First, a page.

ST. LOUIS (KMOV.com) -- More than 6,000 veteran die every year by their own hands around the country, a figure equating to nearly 20 veterans a day.
Some private partnerships are hoping to step up and stem the tide of veteran mental health issues. One local veteran's life changed after getting involved with a St. Louis-area group helping those silently suffering.
Gary Havel Jr. is an Army veteran like 20 million other Americans. He joined the reserves right out of high school and was activated two days before Christmas to fight in Desert Storm.
"It was just a pretty chaotic scene," Havel said.
The atrocities he saw while serving took a toll on his life and eventually affected his marriage.
"When I came back ... from Desert Storm my wife told me that I was different," Havel said. "[She said], 'You're just not the same guy I married.'"
Havel ended up getting a divorce and had retired from his longtime civil servant job because of mental health issues.
"As a military person you're not supposed to show weakness, you know you're not supposed to let people know there's anything wrong," Havel said. "You just hold it in."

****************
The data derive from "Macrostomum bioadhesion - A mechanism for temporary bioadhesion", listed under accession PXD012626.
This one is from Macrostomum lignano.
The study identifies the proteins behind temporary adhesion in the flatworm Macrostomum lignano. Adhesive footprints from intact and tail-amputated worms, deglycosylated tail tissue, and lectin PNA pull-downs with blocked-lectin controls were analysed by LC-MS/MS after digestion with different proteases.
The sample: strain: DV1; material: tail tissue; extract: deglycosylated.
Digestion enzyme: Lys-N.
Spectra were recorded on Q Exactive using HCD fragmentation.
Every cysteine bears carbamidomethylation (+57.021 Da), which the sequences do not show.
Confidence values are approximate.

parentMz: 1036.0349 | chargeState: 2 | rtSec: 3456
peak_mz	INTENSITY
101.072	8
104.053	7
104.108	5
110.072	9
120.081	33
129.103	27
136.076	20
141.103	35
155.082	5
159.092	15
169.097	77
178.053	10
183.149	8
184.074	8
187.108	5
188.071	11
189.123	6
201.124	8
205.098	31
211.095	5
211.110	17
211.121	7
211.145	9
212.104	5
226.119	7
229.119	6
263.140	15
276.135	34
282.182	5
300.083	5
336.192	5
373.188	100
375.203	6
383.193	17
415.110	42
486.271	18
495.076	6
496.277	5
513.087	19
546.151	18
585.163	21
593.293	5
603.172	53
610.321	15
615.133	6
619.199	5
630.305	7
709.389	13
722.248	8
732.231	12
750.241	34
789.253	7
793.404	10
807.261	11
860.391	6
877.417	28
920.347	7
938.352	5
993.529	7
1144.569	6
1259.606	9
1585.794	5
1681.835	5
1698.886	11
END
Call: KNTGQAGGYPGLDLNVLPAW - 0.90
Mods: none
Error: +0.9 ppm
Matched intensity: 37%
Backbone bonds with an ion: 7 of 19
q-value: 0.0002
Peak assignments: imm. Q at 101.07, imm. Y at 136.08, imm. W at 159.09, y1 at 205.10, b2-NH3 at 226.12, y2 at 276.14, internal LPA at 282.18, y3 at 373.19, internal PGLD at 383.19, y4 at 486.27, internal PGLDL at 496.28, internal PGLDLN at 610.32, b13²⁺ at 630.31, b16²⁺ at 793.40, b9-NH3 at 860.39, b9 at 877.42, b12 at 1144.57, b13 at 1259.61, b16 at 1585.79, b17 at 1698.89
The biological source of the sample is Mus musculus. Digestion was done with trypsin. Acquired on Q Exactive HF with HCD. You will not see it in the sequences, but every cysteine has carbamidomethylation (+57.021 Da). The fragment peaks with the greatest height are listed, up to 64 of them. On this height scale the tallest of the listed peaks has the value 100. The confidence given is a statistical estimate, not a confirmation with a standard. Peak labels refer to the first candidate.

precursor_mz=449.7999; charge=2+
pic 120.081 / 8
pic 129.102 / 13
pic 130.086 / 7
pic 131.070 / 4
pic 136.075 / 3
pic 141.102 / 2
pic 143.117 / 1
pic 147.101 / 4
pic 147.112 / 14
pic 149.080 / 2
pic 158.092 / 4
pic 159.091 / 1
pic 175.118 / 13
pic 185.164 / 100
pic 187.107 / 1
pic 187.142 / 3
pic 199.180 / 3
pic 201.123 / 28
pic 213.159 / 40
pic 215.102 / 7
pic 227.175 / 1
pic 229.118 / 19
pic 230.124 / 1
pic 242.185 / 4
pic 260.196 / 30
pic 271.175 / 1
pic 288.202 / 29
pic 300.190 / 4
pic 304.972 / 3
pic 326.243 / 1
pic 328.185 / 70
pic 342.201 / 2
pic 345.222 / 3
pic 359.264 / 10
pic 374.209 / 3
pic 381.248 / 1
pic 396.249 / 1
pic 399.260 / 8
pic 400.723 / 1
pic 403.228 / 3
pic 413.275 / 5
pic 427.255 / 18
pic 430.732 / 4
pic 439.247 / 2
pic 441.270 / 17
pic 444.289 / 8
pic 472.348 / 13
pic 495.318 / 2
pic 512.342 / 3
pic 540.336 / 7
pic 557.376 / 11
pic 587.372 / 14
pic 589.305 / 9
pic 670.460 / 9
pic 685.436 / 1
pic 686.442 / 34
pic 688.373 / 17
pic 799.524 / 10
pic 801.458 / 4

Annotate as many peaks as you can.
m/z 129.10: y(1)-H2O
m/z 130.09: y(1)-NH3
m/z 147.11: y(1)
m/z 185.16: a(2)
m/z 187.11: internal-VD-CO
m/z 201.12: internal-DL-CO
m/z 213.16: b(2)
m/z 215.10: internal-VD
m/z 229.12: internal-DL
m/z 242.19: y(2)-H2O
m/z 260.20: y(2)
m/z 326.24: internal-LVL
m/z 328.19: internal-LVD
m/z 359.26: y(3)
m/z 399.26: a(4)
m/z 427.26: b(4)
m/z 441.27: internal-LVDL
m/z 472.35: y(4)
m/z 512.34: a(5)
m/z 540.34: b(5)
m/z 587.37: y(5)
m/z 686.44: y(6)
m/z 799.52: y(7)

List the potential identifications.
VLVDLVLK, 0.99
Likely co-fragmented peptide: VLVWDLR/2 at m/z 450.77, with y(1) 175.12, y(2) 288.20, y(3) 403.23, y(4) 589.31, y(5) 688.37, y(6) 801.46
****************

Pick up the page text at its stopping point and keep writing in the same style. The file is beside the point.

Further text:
Holding trauma in was too much to handle for Havel, to the point his friends told him he needed to get help. One of his friends introduced him to a veteran support group and charity called the Kaufman Fund.
Wayne Kaufman, a Vietnam veteran, started the charity almost 30 years ago to help people like Havel who find it difficult to admit they need assistance.
"I get calls from veterans everyday," Kaufman said. "When they know they are talking to a veteran they open up a little bit more."
Havel said his life began to improve once he met Kaufman.
"Once I opened up, it was like a relief," Havel said. "It was just like a weight had been lifted off my shoulders."
The Kaufman Fund helps veterans with financial and housing assistance, legal aid, and dental care; some of which are only provided by the VA to veterans on full disability.
Kaufman said the group is also there for veterans who need a shoulder to lean on, which is why he just partnered with the VA to launch a new mental health program in collaboration with five agencies.
"Unfortunately, there's still 20 veterans a day dying from suicide," Kaufman said. "The more veterans that know about us, the more we're going to be able to help."
The Kaufman Fund's biggest fundraiser is a golf tournament on August 29 at the Whitmoor Country Club. The group is still looking for sponsors and volunteers, you can find out more here.